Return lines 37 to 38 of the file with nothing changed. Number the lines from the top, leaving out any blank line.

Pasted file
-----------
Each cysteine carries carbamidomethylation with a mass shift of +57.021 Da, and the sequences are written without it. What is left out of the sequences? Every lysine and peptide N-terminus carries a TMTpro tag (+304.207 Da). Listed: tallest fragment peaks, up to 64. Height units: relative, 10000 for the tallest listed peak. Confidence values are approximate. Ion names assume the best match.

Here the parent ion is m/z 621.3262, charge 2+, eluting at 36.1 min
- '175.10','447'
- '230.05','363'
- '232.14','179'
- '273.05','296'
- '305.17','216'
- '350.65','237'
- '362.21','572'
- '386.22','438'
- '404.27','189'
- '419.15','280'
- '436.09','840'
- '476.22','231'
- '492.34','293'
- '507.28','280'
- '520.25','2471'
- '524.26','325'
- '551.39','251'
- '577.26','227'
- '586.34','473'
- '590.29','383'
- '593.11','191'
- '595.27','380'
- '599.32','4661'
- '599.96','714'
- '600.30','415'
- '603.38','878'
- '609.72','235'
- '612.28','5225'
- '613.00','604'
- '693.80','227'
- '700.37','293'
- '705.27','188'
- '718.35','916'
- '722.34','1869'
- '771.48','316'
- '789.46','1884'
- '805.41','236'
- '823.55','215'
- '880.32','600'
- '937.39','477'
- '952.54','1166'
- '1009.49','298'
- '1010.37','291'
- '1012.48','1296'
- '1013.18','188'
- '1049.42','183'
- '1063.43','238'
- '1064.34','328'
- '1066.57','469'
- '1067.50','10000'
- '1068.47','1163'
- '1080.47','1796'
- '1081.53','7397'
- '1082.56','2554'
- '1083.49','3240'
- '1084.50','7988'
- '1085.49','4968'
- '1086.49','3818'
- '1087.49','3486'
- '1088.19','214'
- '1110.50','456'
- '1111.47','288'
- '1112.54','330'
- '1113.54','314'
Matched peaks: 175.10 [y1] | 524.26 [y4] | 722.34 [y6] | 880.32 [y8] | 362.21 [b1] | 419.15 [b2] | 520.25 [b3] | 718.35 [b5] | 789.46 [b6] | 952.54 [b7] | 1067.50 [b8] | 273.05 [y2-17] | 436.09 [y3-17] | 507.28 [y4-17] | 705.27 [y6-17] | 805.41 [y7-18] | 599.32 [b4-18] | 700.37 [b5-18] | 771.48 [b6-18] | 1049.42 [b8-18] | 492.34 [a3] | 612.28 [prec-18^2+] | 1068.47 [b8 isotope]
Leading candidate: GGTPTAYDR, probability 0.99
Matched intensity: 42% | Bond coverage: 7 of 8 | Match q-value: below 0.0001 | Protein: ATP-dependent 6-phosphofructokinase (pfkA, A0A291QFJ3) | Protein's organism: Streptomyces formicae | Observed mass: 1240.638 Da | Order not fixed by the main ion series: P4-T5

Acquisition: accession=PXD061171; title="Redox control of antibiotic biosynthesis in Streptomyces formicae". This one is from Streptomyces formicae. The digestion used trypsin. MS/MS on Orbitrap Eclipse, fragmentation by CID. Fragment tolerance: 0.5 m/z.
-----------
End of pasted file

- '771.48','316'
- '789.46','1884'